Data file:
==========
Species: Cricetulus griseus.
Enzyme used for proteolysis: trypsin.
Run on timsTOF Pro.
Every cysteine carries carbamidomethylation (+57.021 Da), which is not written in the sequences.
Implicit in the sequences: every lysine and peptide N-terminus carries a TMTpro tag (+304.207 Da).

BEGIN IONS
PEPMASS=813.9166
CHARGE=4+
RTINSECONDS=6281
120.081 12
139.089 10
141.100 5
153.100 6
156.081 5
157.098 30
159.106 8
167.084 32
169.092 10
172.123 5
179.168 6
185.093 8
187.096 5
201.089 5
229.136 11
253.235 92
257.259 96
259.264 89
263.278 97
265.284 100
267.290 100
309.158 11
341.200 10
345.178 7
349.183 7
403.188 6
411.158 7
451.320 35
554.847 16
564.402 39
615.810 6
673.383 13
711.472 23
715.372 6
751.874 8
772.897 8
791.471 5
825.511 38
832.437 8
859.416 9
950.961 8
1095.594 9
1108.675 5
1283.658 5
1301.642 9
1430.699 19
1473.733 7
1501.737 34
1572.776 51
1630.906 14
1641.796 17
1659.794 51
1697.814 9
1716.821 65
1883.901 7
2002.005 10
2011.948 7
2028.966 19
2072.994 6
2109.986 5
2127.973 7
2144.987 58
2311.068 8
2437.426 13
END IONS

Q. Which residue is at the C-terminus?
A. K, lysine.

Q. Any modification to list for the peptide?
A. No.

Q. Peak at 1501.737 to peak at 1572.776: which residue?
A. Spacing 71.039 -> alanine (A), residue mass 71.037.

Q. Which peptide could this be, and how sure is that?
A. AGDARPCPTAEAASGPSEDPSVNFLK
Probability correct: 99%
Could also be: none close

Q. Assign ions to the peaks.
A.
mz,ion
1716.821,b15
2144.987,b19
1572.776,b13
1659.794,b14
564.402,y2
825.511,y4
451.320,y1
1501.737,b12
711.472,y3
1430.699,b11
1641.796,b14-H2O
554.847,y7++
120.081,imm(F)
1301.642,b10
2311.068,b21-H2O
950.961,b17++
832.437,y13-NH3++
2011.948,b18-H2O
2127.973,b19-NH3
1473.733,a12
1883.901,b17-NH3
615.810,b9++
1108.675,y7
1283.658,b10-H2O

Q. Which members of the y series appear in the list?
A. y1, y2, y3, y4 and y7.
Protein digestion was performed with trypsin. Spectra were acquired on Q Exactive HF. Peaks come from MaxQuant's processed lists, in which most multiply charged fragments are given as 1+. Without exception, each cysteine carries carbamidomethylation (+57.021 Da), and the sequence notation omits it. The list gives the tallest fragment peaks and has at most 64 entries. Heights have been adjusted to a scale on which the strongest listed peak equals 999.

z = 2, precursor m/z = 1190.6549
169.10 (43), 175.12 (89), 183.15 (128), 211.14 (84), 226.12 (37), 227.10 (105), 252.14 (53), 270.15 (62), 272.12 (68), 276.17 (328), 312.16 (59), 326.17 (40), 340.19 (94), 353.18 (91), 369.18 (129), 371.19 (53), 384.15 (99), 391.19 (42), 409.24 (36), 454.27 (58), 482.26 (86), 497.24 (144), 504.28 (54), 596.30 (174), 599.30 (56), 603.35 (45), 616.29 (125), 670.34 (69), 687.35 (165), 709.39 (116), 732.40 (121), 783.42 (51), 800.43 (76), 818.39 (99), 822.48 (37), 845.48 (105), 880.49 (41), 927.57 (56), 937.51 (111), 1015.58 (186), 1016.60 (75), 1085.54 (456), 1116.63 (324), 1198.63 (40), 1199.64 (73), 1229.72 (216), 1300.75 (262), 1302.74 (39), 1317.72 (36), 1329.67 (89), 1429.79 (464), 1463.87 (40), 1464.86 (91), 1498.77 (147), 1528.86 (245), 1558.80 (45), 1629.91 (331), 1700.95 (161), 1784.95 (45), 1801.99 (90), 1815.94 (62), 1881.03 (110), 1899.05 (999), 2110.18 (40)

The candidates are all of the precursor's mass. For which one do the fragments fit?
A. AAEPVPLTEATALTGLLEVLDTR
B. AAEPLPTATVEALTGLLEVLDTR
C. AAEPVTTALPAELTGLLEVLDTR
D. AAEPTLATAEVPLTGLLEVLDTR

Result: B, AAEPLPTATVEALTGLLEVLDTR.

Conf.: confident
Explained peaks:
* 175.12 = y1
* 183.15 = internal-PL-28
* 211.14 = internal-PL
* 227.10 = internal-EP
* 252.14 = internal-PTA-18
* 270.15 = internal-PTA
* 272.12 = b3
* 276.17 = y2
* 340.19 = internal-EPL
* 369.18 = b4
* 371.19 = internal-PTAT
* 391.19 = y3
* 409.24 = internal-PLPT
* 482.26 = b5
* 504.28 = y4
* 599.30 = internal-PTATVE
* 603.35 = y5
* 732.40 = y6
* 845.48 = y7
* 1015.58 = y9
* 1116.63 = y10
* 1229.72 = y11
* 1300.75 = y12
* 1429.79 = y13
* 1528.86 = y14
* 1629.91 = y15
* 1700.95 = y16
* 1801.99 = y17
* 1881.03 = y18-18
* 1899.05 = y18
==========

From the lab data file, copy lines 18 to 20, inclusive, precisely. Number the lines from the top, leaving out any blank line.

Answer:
169.092 10
172.123 5
179.168 6